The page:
Catellus has been asked to do some analysis of what their plan can be within more appropriate design requirements as are found in Alameda’s old neighborhoods, though it is difficult to expect a very exhaustive exploration when there currently is no way such a development can be built in Alameda. Would the Planning Board have the conviction of their beliefs that the power point presentation illustrates the Alameda they want to see and ask the Council to put this matter on the ballot for November?

How Alamedans Can Put Words Into Action

HOMES applauds the City for hosting the many community input workshops around the development of Alameda Point. Clearly, the intention of the City is to develop Alameda Point in a way which reflects the important values and traditions of Alameda – a place that serves us well and that we can all be proud of.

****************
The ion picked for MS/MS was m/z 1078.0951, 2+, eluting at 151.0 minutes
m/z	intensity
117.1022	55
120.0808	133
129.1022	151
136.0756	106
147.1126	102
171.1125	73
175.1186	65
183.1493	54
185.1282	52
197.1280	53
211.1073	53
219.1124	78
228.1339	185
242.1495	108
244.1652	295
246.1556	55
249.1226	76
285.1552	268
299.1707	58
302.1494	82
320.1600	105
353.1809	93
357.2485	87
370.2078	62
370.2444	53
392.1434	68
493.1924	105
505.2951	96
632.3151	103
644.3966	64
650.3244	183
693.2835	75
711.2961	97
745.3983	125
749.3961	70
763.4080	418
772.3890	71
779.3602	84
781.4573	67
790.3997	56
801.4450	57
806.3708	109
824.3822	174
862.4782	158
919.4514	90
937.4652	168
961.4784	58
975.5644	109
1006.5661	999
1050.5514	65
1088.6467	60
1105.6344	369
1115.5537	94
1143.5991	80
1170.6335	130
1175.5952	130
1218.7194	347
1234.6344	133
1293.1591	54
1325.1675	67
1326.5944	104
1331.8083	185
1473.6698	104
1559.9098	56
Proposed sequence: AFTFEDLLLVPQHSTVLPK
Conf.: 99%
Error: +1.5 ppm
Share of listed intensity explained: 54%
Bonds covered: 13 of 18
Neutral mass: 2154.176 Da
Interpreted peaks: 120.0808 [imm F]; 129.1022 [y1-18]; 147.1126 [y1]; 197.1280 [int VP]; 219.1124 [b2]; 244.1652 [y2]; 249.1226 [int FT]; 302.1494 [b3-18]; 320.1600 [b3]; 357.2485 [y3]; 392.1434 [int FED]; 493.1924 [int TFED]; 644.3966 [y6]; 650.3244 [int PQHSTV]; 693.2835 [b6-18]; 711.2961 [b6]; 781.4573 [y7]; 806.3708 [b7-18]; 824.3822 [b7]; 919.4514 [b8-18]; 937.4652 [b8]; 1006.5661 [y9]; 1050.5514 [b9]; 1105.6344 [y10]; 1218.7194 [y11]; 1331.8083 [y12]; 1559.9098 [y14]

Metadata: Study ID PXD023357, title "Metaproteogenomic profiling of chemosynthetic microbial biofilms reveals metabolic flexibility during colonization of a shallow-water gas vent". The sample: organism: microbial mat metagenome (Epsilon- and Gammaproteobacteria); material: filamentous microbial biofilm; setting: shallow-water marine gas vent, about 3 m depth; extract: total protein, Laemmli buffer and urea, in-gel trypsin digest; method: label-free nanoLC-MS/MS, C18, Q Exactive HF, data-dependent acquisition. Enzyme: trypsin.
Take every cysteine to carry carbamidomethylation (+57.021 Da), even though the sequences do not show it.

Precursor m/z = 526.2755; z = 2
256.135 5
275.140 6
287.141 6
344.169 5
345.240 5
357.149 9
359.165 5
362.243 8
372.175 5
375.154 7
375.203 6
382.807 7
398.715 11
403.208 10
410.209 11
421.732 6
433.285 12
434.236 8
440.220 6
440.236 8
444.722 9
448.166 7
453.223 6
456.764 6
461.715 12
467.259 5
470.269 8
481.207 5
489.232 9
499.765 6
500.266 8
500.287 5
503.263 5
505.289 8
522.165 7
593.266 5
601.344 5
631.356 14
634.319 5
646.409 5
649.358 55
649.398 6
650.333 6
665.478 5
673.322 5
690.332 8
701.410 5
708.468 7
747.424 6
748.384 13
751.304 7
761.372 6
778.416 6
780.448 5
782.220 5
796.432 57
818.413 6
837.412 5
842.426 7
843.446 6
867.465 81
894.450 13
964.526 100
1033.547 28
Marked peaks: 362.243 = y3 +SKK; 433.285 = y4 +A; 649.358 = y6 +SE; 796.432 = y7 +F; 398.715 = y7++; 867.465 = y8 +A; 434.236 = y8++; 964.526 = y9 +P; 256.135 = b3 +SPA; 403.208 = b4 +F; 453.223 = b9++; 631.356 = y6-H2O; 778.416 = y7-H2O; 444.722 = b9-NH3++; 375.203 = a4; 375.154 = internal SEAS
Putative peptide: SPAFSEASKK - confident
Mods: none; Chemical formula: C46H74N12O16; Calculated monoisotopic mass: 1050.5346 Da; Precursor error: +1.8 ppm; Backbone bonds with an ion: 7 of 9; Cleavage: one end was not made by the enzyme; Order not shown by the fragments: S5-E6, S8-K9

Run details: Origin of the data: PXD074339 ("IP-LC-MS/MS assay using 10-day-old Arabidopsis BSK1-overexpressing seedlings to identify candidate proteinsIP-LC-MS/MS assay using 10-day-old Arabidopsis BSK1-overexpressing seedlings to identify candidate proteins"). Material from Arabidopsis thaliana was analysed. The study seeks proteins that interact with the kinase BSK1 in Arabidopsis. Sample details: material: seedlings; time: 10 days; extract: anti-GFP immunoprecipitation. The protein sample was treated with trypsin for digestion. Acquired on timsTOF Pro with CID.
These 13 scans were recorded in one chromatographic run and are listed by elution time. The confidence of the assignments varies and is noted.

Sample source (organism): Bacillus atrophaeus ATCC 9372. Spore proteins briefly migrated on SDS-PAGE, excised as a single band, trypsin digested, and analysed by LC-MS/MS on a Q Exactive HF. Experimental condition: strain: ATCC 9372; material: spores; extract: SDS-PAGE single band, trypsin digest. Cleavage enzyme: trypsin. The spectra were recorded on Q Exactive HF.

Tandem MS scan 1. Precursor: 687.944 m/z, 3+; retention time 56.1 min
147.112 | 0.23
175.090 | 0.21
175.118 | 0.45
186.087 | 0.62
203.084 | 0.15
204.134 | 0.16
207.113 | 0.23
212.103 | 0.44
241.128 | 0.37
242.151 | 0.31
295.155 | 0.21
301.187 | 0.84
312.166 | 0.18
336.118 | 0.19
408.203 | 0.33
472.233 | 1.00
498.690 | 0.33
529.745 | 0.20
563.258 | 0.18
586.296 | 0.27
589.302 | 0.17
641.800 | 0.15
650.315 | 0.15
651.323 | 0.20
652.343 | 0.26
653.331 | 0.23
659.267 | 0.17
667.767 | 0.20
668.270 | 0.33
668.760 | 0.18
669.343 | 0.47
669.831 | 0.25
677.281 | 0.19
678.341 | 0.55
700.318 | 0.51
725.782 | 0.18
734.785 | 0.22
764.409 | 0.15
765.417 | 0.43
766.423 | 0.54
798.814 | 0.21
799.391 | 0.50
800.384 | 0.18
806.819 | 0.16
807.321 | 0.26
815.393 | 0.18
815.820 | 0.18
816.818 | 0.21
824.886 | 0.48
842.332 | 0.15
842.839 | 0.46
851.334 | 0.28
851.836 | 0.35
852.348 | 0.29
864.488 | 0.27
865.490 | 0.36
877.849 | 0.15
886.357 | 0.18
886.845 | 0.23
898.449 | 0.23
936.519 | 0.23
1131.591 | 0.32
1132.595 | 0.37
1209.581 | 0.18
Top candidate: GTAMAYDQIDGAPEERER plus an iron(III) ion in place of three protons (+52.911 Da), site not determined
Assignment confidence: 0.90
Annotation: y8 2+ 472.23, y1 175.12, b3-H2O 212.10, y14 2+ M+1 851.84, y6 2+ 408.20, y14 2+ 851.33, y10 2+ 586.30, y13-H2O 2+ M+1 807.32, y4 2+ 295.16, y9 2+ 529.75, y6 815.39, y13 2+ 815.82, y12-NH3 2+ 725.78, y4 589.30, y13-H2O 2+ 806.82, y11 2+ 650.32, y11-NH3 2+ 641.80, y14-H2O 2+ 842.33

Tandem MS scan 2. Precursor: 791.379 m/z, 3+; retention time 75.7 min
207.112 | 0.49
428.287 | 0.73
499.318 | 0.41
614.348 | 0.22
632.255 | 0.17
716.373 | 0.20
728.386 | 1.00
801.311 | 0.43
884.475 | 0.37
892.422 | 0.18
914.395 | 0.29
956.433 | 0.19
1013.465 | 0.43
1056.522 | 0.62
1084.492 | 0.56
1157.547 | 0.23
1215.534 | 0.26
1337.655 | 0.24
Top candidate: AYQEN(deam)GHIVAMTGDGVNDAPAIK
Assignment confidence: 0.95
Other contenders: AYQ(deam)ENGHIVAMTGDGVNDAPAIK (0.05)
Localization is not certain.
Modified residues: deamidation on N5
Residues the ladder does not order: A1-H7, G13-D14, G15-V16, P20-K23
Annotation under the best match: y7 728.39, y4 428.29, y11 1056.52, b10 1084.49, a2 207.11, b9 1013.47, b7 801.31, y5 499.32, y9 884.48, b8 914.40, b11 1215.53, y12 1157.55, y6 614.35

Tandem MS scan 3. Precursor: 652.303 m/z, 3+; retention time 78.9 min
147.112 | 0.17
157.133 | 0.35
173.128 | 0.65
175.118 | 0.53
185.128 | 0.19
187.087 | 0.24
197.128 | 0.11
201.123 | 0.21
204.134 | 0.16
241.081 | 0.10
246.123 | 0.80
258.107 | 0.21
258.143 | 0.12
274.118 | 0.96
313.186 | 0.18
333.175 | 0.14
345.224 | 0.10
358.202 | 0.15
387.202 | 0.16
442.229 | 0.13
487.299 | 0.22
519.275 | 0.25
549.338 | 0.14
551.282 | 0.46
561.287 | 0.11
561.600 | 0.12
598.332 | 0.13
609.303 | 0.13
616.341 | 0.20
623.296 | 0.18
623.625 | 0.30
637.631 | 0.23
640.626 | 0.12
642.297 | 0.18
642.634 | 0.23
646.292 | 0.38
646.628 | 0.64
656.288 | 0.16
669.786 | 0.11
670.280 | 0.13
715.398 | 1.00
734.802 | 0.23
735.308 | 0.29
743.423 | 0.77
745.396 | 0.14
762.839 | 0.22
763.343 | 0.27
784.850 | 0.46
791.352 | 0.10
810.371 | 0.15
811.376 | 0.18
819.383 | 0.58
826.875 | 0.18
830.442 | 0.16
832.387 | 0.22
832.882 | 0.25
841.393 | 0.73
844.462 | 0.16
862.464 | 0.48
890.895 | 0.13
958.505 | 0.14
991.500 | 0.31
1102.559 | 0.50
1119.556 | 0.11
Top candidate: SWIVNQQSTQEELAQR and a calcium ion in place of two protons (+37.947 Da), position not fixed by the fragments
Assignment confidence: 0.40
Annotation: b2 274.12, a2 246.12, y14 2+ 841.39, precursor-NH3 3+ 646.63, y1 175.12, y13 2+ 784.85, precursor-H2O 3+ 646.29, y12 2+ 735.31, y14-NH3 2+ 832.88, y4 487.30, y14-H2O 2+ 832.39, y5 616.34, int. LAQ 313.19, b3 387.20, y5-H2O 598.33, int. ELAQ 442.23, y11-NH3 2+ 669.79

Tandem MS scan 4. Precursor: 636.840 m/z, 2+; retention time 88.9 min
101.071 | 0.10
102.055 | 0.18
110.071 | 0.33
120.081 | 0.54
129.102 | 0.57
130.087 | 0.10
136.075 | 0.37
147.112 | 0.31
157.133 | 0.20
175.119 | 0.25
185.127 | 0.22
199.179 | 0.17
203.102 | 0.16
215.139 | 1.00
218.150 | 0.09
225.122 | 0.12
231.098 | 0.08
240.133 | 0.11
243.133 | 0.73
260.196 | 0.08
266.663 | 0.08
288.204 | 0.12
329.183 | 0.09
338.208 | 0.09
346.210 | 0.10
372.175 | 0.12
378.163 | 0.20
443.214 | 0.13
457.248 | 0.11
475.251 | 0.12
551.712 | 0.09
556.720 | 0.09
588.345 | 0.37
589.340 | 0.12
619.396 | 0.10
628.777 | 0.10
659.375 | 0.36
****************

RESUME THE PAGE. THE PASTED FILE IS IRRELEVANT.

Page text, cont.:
Unfortunately, must of the positive input will evaporate into thin air and be unattainable by the City due to the restrictions of Measure A. The public is concerned about traffic and seeks a new neighborhood that requires less reliance on cars. However, in order to achieve this, there must be a mix of retail and housing as well as higher density housing around public transportation nodes to make streets more walkable and to reduce the dependence on cars. Both of these are prohibited by Measure A. Alamedans have called for a “seamless transition” with the rest of Alameda. However, much of Alameda is charmed by apartments over stores, corner coffee shops and a variety of architecture. All of this is prohibited by Measure A.